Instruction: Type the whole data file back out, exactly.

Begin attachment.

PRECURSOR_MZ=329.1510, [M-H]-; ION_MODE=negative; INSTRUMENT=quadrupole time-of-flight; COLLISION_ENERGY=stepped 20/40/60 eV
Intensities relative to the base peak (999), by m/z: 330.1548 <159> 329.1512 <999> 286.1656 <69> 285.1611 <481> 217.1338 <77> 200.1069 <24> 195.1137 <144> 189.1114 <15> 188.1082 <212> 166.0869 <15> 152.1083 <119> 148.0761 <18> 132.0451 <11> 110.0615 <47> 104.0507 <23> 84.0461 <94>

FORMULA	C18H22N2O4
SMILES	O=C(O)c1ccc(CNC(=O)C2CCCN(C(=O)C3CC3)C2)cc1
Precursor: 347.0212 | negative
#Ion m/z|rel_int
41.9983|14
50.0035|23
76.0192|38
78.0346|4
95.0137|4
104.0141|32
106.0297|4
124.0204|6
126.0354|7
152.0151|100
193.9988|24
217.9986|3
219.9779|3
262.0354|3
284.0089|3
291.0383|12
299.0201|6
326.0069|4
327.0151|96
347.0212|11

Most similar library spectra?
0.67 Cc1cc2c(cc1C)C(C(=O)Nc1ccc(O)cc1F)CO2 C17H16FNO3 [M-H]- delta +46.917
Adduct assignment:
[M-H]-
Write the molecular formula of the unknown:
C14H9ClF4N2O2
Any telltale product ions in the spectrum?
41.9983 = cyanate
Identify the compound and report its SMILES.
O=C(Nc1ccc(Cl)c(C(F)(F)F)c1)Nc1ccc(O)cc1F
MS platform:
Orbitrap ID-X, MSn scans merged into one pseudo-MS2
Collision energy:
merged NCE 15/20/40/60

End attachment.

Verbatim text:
PRECURSOR_MZ=329.1510, [M-H]-; ION_MODE=negative; INSTRUMENT=quadrupole time-of-flight; COLLISION_ENERGY=stepped 20/40/60 eV
Intensities relative to the base peak (999), by m/z: 330.1548 <159> 329.1512 <999> 286.1656 <69> 285.1611 <481> 217.1338 <77> 200.1069 <24> 195.1137 <144> 189.1114 <15> 188.1082 <212> 166.0869 <15> 152.1083 <119> 148.0761 <18> 132.0451 <11> 110.0615 <47> 104.0507 <23> 84.0461 <94>

FORMULA	C18H22N2O4
SMILES	O=C(O)c1ccc(CNC(=O)C2CCCN(C(=O)C3CC3)C2)cc1
Precursor: 347.0212 | negative
#Ion m/z|rel_int
41.9983|14
50.0035|23
76.0192|38
78.0346|4
95.0137|4
104.0141|32
106.0297|4
124.0204|6
126.0354|7
152.0151|100
193.9988|24
217.9986|3
219.9779|3
262.0354|3
284.0089|3
291.0383|12
299.0201|6
326.0069|4
327.0151|96
347.0212|11

Most similar library spectra?
0.67 Cc1cc2c(cc1C)C(C(=O)Nc1ccc(O)cc1F)CO2 C17H16FNO3 [M-H]- delta +46.917
Adduct assignment:
[M-H]-
Write the molecular formula of the unknown:
C14H9ClF4N2O2
Any telltale product ions in the spectrum?
41.9983 = cyanate
Identify the compound and report its SMILES.
O=C(Nc1ccc(Cl)c(C(F)(F)F)c1)Nc1ccc(O)cc1F
MS platform:
Orbitrap ID-X, MSn scans merged into one pseudo-MS2
Collision energy:
merged NCE 15/20/40/60